℠ the most. I am confident that I can speak for every single employee of CPI when I say that we genuinely cherish every story of restrain reduction, higher levels of care, reduction of injuries, and all the positive results of successful training implementation.
Life on the road
When I’m facilitating my programs, participants often inquire about various aspects of my job. I get it. It’s not your typical nine-to-five.
I’m extremely fortunate that the company of my dreams bases its worldwide operations in my hometown. While I consider Milwaukee my hometown, the truth is that home is now wherever I am. Because we train either onsite at organizations or at tons of different public locations
around the world, Global Professional Instructors like me travel a lot.
In 2014, I traveled to 18 states and one province (just in time for a snowstorm in Toronto). I sight-saw at the Alamo and Riverwalk in San Antonio, enjoyed some outstanding live music and barbecue on Beale Street in Memphis, researched my family history at Ellis Island in New York, hiked with an old friend in California, and traveled the bayou of Lafayette. I also read a lot of books, met some interesting people, and become a self-proclaimed expert in airport and airplane etiquette. Luckily the training program has taught me how to interact with unruly passengers, cope with delayed or canceled flights, and rationally detach from the world of airport-related Precipitating Factors. (Unfortunately, there’s nothing in the handbook about what to do when the intoxicated gentleman in front of you begins to . . . let’s say release
. It’s been an adventure to say the least.)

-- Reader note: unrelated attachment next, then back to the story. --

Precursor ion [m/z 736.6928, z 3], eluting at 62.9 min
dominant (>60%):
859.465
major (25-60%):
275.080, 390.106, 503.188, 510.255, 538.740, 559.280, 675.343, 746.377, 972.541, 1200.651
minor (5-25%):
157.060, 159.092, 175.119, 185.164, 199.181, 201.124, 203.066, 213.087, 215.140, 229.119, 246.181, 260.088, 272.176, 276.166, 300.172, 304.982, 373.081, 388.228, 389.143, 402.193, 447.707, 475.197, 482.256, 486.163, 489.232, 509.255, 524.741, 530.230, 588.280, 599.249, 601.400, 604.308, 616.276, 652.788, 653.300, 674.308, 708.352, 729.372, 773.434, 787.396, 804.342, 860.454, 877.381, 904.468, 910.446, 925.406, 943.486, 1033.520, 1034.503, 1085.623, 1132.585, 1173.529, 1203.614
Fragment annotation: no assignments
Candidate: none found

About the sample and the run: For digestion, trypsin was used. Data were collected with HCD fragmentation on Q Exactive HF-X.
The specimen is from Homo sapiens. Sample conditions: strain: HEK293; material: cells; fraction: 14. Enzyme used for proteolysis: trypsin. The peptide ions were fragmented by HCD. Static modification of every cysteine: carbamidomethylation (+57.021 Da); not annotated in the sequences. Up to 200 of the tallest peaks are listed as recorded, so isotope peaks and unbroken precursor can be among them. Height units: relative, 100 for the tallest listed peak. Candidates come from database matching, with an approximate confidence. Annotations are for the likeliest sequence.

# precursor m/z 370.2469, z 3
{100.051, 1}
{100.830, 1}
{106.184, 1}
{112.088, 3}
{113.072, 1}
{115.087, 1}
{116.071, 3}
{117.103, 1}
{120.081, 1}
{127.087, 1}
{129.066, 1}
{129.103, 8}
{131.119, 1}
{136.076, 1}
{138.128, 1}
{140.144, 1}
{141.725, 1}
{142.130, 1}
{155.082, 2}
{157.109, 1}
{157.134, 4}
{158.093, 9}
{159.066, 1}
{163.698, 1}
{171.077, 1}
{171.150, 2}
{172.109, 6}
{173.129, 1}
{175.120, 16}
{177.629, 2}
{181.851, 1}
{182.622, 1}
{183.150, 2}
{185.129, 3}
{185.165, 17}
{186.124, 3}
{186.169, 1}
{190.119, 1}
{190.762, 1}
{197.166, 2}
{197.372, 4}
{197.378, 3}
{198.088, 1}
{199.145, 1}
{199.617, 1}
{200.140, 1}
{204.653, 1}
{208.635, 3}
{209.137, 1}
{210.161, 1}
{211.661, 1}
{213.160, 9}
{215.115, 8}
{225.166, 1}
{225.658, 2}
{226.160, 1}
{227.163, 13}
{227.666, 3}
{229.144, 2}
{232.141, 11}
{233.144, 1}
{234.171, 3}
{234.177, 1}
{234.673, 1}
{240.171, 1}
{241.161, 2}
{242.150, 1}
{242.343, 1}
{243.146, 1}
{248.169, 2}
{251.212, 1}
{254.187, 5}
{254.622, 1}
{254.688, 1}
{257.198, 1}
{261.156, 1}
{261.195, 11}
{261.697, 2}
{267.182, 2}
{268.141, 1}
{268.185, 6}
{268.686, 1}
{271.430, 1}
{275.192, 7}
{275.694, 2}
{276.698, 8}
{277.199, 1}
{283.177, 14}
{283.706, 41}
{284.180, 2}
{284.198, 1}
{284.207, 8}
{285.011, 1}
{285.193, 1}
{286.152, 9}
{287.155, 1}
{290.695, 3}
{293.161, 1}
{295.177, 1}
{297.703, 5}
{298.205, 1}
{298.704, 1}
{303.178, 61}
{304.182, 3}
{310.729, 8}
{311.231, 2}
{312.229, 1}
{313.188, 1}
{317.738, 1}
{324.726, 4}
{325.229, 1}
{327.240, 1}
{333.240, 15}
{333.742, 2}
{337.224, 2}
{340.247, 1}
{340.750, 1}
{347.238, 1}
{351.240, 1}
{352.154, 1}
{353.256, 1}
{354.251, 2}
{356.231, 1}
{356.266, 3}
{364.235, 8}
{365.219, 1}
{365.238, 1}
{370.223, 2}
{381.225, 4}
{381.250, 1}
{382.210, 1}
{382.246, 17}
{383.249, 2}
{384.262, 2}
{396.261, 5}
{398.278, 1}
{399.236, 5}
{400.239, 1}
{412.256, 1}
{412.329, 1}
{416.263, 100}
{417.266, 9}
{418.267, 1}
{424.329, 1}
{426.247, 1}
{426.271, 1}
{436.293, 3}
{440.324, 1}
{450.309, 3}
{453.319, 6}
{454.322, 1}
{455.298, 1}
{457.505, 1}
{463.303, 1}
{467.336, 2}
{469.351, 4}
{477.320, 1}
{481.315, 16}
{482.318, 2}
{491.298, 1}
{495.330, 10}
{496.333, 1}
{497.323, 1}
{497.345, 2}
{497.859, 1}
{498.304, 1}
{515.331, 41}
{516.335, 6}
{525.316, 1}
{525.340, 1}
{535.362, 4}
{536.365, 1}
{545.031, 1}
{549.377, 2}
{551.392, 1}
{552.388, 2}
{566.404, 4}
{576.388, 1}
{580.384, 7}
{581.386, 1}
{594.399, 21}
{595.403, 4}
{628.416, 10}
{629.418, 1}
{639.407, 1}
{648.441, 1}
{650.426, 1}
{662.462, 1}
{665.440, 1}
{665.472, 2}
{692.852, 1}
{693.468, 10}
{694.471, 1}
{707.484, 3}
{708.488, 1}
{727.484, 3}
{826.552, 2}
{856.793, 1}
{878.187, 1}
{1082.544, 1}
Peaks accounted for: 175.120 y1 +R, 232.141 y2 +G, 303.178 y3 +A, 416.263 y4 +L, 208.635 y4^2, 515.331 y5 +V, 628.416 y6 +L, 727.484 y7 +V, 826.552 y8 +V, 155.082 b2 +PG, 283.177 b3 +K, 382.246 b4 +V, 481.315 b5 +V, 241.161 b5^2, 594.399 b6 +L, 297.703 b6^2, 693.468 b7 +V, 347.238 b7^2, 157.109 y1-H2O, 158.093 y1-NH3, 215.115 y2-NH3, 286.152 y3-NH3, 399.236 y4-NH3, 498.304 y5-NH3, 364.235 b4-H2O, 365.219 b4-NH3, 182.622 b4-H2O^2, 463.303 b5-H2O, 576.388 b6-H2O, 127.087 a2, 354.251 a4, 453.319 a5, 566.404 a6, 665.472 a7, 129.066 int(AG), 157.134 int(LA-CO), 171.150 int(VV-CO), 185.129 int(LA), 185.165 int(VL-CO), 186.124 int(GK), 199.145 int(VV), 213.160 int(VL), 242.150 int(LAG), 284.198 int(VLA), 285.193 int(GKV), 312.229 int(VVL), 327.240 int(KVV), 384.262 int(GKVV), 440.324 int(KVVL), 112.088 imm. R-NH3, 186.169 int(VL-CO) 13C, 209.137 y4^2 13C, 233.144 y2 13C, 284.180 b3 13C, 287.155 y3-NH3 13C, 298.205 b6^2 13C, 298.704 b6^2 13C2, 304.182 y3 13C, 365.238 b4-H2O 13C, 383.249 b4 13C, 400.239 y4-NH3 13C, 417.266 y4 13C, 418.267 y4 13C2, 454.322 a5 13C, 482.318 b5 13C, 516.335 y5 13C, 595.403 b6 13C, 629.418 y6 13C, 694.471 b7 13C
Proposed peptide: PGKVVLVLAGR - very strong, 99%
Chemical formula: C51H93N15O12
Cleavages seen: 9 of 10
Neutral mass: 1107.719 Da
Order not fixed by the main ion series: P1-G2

YOU are tremendous!
While I’ve enjoyed the travel perks of my job, the aspect of my job that makes me excited to go to the airport every week is easily the participants who attend our programs. I’m not sure if everyone is aware of this, but we get some characters in our programs. And I do mean that to be a compliment. I take enjoyment in watching the groups I work with form relationships, help one another grow, and often make great strides during the course of the week. By the end of the week, we are usually one big, happy family.
Each group I work with is unique in its own way, based on experiences, region, personalities, professions, and other factors. But every single class possesses a passion for Care, Welfare, Safety, and Security
℠. Every week I find myself in a room full of caring professionals who share their experiences, expertise, and resources with each other in order to spread the impact that each of us is able to have.
To everyone who has ever been through one of CPI’s programs and to all of our Certified Instructors, thank you for what you do. You make our vision a reality. Knowing that you are out there every day serving as providers of Care, Welfare, Safety, and Security
℠ makes my job as rewarding as any role I’ve ever held. I am constantly astonished at the levels of commitment and extraordinary lengths individuals and organizations go to in order to provide the highest levels of care to the people they serve. It is your efforts that drive us at CPI and me personally. The commitment I see internally at CPI and by organizations around the world provides me with extra motivation for, as we say at CPI, Being More and Doing More. And that’s exactly what I plan to do as I journey into my second year as a Global Professional Instructor. Stay tuned for more!